Thereafter, Wymore sought summary judgment against Johnson and Seafirst, and Seafirst sought summary judgment on its cross-claim against Johnson and its counterclaim against Wymore. Accompanying Seafirst's motion for summary judgment was an affidavit of Peggy Lien, an officer of Seafirst, which attached copies of the checks bearing forged indorsements. Each check bore handwritten indorsements, including those issued to businesses, and on two checks the indorsement was misspelled. Also attached to Lien's affidavit were affidavits from all but two of the named payees. These named payees, all suppliers of lumber for Johnson, indicated that they had never seen or received the funds designated in the checks, the checks did not bear their signature, they had not authorized anyone to sign the checks on their behalf, and they had no interest in the checks. Seafirst's motion also contained the depositions of Wymore's president, Michael Braun, and vice president, Kay Novotny. Both bank officers testified that they had knowledge that Warford was frequently overdrawn on his Joinco account and late on making loan payments. Novotny testified about Wymore's check-cashing procedures, and stated that when Warford presented the checks bearing forged indorsements for acceptance, Wymore took no action to determine if the payees' indorsements were valid. Novotny further testified that Wymore was not concerned where the money came from, as long as Warford covered his overdrafts and loan payments.
In granting Wymore's motion for summary judgment against Johnson, the district court ruled that section 3-405(1) (b) shielded Wymore from any liability, and that Johnson failed to oppose the motion with evidence suggesting that Wymore acted in a commercially unreasonable manner. In granting Seafirst's motion for summary judgment against Johnson, the district court also concluded that there was no evidence suggesting that Seafirst acted in a commercially unreasonable manner. Finally, the district court granted Wymore's motion for summary judgment against Seafirst, again concluding that Wymore was protected by section 3-405(1) (b) and that Seafirst offered no evidence of Wymore's negligence. Thus, the district court concluded that Wymore did not breach its warranty of good title to Seafirst, and Seafirst was not entitled to attorney's fees. Johnson and Seafirst now appeal these decisions.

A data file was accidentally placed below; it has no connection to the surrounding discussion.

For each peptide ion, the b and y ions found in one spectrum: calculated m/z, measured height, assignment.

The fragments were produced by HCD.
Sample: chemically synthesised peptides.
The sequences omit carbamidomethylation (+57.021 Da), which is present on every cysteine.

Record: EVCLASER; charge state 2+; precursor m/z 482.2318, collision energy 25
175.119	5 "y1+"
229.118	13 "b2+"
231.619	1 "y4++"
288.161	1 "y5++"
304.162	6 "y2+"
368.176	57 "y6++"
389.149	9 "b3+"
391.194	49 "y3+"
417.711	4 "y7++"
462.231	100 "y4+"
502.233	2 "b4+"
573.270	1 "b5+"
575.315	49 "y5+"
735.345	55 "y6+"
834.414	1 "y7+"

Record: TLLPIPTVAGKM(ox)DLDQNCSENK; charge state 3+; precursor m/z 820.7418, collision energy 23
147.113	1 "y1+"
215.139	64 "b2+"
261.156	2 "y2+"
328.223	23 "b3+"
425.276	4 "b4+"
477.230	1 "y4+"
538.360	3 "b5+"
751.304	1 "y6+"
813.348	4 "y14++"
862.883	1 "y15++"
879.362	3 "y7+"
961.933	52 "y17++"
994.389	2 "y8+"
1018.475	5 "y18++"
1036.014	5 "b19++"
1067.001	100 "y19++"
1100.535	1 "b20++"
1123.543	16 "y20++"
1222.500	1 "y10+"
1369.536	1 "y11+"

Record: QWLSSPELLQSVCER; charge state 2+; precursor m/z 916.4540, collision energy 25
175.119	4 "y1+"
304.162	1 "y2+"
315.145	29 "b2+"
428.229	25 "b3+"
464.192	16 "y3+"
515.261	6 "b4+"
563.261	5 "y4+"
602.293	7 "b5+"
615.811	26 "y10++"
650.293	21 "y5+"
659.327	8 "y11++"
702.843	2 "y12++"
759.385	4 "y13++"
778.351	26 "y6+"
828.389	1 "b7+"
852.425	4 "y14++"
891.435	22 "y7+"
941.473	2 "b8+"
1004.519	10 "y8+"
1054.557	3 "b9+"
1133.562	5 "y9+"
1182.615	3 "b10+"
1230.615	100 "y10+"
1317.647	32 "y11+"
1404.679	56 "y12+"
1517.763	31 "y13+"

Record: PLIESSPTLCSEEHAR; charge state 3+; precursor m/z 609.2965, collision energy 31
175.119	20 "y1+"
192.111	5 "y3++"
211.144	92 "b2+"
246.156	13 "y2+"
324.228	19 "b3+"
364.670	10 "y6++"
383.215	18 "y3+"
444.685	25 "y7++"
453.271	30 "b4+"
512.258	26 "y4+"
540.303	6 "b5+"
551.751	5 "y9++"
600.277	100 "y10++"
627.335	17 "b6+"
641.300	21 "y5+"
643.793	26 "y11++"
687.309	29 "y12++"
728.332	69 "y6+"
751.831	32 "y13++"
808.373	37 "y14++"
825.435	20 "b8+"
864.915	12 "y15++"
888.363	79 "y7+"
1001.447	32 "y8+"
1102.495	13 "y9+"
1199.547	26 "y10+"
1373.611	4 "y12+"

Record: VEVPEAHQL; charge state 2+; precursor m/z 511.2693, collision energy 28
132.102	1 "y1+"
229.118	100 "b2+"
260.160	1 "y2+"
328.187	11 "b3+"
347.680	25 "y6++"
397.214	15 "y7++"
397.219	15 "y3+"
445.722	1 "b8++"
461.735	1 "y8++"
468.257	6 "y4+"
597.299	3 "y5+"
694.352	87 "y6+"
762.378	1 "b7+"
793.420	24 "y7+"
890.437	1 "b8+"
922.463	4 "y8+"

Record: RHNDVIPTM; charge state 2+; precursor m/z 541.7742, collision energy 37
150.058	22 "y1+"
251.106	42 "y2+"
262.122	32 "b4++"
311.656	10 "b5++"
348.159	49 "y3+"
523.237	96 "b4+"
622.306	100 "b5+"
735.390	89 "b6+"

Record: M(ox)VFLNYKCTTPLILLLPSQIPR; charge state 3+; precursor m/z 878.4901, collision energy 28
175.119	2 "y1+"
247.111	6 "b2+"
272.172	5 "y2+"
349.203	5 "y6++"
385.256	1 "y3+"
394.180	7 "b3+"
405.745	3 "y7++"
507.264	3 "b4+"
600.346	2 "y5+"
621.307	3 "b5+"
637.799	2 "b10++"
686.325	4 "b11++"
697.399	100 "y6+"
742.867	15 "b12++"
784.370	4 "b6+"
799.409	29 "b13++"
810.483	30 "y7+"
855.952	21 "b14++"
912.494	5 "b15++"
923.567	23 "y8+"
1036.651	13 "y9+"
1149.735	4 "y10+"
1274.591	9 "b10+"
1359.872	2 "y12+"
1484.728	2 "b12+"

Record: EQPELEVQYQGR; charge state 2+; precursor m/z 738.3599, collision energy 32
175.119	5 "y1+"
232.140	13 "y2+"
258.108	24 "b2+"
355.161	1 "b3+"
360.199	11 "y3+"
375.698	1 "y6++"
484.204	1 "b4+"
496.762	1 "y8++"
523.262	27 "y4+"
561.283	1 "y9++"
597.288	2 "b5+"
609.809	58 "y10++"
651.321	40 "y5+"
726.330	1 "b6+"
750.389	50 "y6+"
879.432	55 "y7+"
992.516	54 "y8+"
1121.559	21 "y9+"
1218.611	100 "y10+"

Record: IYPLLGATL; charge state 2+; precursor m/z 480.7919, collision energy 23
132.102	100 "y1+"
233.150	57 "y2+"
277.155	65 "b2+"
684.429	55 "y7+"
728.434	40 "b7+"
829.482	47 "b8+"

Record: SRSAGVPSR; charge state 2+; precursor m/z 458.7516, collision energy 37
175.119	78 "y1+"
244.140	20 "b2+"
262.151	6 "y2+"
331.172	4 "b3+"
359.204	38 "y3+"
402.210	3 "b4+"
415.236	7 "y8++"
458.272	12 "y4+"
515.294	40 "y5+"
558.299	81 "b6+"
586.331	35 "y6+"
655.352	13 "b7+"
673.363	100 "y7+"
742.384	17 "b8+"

We first discuss Johnson's claim against Wymore. For reversal, Johnson maintains that the district court erred in granting Wymore's motions for summary judgment, because Johnson presented a submissible case against Wymore for both negligence and conversion. Summary judgment is appropriate when the record shows "that there is no genuine issue as to any material fact and that the moving party is entitled to a judgment as a matter of law." Fed. R. Civ. P. 56(c). In passing upon a motion for summary judgment, we give the non-moving party the benefit of all reasonable inferences to be drawn from the underlying facts disclosed in the pleadings and affidavits. See Loudermill v. Dow Chem. Co., 863 F.2d 566, 571 (8th Cir. 1988).
Generally, if a person not authorized to sign or indorse an instrument in the name of another does so, that signature or indorsement is a forgery and is "wholly inoperative as that of the person whose name is signed." Neb.Rev.Stat. (U.C.C.) Sec. 3-404(1). A drawer can therefore avoid liability by showing an unauthorized indorsement. Also, under Neb.Rev.Stat. (U.C.C.) Sec. 3-419(1) (c), one who takes an instrument with a forged indorsement has converted the instrument. Thus the person upon whom the loss usually falls, in the absence of the forger, is the first person to deal with the forger. In this case, it would be Wymore.